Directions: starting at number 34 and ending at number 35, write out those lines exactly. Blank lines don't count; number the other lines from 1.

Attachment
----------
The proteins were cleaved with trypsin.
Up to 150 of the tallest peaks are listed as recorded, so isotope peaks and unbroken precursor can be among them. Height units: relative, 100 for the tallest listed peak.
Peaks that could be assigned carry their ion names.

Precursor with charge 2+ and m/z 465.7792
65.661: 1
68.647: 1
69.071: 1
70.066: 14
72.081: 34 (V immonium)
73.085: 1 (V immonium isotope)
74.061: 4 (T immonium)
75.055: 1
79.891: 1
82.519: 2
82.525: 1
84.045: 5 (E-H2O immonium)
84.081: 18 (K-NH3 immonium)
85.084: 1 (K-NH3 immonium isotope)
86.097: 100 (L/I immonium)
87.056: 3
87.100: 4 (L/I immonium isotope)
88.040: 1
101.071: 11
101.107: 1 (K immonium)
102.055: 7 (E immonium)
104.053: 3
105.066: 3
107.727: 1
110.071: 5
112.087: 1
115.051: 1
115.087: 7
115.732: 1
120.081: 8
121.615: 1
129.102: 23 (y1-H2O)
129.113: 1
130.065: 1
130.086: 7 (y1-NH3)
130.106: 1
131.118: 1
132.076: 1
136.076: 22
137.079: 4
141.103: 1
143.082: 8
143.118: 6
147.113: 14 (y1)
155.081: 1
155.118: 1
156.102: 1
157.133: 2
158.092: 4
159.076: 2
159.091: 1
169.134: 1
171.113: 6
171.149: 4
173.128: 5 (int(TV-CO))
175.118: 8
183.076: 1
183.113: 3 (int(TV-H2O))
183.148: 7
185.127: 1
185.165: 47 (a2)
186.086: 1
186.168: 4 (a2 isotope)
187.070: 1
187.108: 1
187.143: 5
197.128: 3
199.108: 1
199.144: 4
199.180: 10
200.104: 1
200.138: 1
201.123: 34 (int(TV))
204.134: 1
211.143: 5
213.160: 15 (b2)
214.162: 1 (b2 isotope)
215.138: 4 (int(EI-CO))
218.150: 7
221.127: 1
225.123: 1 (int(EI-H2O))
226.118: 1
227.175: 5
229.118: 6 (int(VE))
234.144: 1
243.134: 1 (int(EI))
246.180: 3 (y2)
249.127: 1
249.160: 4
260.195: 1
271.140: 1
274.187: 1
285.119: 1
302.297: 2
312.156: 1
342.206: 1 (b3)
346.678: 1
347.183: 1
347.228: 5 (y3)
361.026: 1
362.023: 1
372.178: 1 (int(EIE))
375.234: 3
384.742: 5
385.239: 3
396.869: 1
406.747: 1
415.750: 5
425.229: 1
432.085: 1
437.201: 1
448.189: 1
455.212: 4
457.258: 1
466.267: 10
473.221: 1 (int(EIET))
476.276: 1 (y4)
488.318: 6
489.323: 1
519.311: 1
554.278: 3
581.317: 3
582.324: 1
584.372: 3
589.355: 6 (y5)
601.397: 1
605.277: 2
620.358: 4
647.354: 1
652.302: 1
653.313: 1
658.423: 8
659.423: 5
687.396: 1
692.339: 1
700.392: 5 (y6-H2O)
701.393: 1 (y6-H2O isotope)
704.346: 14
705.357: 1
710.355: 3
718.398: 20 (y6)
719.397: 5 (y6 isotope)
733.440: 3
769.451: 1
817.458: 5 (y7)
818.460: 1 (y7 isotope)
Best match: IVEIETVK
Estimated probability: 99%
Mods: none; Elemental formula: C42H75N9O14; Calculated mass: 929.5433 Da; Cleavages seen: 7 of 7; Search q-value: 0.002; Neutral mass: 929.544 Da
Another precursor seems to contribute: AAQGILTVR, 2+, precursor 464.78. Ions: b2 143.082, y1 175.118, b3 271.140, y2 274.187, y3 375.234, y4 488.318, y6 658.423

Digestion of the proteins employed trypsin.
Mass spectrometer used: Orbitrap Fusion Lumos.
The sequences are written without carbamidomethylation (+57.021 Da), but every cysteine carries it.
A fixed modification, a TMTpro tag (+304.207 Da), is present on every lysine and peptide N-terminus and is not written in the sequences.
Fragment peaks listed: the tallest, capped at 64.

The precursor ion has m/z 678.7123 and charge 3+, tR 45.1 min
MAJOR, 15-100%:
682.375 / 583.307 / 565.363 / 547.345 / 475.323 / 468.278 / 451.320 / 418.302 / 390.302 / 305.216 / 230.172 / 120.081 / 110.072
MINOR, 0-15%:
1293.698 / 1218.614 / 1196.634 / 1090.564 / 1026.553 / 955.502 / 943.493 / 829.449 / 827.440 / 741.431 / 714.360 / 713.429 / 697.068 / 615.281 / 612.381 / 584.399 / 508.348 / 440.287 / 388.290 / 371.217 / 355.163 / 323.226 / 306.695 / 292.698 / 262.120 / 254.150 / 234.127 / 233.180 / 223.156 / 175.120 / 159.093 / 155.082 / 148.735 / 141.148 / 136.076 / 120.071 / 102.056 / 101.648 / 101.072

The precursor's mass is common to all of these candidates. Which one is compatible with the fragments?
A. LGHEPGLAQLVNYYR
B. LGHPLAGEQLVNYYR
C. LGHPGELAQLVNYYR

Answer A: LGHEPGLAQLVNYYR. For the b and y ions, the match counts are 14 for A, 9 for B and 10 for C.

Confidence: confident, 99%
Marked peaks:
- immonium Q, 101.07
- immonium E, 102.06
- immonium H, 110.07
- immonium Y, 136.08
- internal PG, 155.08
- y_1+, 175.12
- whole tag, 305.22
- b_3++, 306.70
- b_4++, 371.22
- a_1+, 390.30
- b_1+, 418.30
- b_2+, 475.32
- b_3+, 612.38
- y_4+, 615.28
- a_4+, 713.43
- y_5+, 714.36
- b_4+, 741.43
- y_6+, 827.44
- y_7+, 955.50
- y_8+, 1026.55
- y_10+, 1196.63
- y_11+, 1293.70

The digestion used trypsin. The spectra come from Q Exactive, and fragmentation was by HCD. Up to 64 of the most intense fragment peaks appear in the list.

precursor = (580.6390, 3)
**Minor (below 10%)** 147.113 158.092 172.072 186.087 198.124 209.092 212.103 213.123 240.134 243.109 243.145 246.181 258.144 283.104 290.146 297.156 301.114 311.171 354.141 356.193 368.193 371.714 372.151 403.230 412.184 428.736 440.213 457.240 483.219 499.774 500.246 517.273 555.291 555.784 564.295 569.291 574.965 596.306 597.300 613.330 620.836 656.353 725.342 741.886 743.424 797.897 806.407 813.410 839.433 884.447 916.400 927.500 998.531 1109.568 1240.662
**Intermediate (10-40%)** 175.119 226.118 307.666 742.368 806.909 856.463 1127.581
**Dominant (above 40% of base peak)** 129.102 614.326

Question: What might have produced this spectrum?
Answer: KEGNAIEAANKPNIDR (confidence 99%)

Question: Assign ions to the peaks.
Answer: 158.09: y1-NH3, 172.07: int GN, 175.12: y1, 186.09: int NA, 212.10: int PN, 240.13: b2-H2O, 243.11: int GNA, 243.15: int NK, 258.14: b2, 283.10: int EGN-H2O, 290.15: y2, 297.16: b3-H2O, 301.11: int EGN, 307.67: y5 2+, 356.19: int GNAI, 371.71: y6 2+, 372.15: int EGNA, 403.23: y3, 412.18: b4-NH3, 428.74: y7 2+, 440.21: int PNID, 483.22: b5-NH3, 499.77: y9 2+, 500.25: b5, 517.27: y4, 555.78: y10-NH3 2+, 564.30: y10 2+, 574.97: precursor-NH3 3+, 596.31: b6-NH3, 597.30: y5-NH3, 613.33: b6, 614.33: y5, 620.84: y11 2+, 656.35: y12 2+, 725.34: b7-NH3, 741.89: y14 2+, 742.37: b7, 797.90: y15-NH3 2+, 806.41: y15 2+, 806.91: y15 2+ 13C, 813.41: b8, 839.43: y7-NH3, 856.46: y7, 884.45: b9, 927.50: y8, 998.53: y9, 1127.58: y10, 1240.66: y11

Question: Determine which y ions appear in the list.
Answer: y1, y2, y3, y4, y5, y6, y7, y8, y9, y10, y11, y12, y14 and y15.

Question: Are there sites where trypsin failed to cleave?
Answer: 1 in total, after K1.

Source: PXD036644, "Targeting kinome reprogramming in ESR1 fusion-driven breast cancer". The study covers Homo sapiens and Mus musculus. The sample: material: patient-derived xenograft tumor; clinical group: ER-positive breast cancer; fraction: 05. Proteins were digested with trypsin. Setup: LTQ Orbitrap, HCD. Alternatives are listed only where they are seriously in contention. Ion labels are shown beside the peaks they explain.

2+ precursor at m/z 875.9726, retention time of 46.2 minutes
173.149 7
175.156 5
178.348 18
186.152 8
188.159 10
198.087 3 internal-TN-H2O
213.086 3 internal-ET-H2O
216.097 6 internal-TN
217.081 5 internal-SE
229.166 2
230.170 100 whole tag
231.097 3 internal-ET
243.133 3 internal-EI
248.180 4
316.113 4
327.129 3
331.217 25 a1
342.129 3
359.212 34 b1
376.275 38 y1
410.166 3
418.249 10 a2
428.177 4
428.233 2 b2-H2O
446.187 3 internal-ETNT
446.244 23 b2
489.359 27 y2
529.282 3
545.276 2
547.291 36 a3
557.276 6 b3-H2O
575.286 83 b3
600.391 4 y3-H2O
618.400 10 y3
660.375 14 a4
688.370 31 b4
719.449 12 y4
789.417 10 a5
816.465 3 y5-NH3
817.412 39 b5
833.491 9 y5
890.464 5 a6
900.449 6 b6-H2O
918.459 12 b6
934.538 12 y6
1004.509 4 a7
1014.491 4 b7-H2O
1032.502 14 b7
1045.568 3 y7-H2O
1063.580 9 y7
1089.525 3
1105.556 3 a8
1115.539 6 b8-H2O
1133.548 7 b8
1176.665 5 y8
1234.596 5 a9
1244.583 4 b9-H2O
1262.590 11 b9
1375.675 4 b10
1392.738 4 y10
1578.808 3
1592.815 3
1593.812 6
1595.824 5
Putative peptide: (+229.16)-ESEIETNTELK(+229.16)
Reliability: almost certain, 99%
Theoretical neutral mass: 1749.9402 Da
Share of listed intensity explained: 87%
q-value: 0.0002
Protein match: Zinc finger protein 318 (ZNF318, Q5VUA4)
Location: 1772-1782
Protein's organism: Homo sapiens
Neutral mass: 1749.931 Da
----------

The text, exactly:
120.081: 8
121.615: 1